The heavy rain didn’t stop until 10 am so I languished huddled in my sleeping bag. Fortunately the easy route to Barisdale is only 8 miles along a track so I had plenty of time. The poor weather meant I discounted taking the more scenic route that involved climbing Ladhar Beinn (thanks for the tips Rohan). I was glad I waited for the rain to subside because I didn’t get rained on for the rest of the day although it was very damp and, judging by which peaks I could see (not many!) the cloud base rarely lifted above about 600m. Oh well, I’ve come to expect it now.
On the bright side, I still had stunning views and the walk was so beautiful that I think I smiled the whole way. The first section followed a Land Rover track up the valley that holds the meandering Inverie River to Loch an Dubh-Lochain.
Just as I exited a small wood there, on a hillock at a bend in the valley, was a memorial. It is certainly in a great spot even though it was put there by the hated Lord Brocket to commemorate his father.
From the loch the path became a track that was very wet and occasionally became a stream. Nonetheless, it was a path and it led up Mam Barrisdale, a 450m col.
I still couldn’t see many of the mountains but the view back down the valley was amazing and over the other side turned out to be just as good.
As I walked down into Barisdale (the map has spells it Barrisdale and the signpost Barisdale – I’ve no idea which is correct) there were great views back up Gleann Unndalain (debates on how to spell Glen as well!) and along Glen Barrisdale. I still couldn’t see Ladhar Bheinn.
There were some very strange large rocks on this slope; they looked almost like chopped tree trunks with their curves and rings.
All of a sudden Barrisdale Bay came into view. The tide was out and I think the sand made it look even better. I had walked from the Loch of Heaven (Loch Nevis) to the Loch of Hell (Loch Hourn). Both are very beautiful and help to cut off and border the Knoydart peninsula.
There are no roads to Barisdale, but there are about 4 dwellings. I assume these people have boats, although I didn’t see any nearby. I did pass 4 people walking from Barisdale to Inverie and they were on a yachting holiday and had been dropped off to walk from Loch Hourn to Loch Nevis.
Barisdale Bothy was empty when I arrived at 3 pm after a very leisurely walk. It had two 6-person bunk rooms and a living room with a table and chairs, and a sink with running water. There was also a toilet and basin; provide your own toilet paper. As there was no one else there I was able to enjoy a strip wash and launder my smalls (I am a clean freak I’ve decided). Dinner was chicken massaman with potato and rice (British Army rations – thanks Chris), a cereal bar and a cup of green tea (no milk required). Yum.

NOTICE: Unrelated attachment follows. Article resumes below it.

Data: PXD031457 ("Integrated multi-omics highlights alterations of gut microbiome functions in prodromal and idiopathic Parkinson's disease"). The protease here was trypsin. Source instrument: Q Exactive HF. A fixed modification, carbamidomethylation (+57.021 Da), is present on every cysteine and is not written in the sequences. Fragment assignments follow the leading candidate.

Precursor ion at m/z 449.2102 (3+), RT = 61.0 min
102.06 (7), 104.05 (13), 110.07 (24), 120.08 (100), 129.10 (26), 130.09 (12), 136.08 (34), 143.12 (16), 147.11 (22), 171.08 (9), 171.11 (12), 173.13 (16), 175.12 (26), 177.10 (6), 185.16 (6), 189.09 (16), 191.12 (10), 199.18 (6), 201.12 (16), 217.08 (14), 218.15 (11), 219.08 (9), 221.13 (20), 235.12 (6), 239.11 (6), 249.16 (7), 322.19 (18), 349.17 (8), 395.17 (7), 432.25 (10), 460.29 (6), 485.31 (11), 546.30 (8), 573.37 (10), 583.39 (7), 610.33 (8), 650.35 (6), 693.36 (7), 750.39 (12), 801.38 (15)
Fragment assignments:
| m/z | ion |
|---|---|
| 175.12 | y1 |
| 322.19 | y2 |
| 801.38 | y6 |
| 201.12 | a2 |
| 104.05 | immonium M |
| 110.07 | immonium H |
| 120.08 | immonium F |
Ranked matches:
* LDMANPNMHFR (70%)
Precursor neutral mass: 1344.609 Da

There was nothing to do, no phone signal or internet on Knoydart, and the midges were coming out so I settled for an early night and a bit of reading (am on to A Butcher’s Broom by Neil Gunn). At 8.30 two Czech guys arrived after walking from Shiel Bridge (where I hope to be in 3 days, albeit via a different route). They were soaked from the knees down and kept saying they couldn’t believe how boggy the land was and how difficult it was to walk with no paths. I sympathised!!!
Despite an early night I didn’t get much sleep as have a bit of a cold and was coughing a lot in the night.
Not a bad night’s sleep on the floor of the ferry office. I was treated to tea and an apple turnover for breakfast while waiting for the ferry and chatting to the ferry drivers.
Heavy rain was forecast and it was coming in waves but fortunately the crossing was eventful. There were 2 Air Force officers from Lossiemouth on my ferry, heading to Inverie for the weekend. Oh those were the days! As the ferry approaches Inverie Bay, having crossed Loch Nevis (the Loch of Heaven), it passes a strange, and large, statue of a Madonna on the Rubha Raonuill headland.
Inverie is a small town, population about 100, and the capital of Knoydart. I was impressed by the effort that has gone into the community, starting with the home-built ferry terminal building (a wooden hut) that is a welcoming sight on a rainy day. There were a line of land rovers parked outside it – I think everyone has one to get about the 7 miles of road around Inverie that is not connected to anywhere outside Knoydart. Truly remote.
The Knoydart Foundation was set up and bought the land for the community in 1999. There is lots of information on the struggles with landowners in the Ranger’s office. The most notorious landowner was Lord Brocket, a Nazi sympathiser, and apparently Hitler was a visitor at Inverie House in 1937.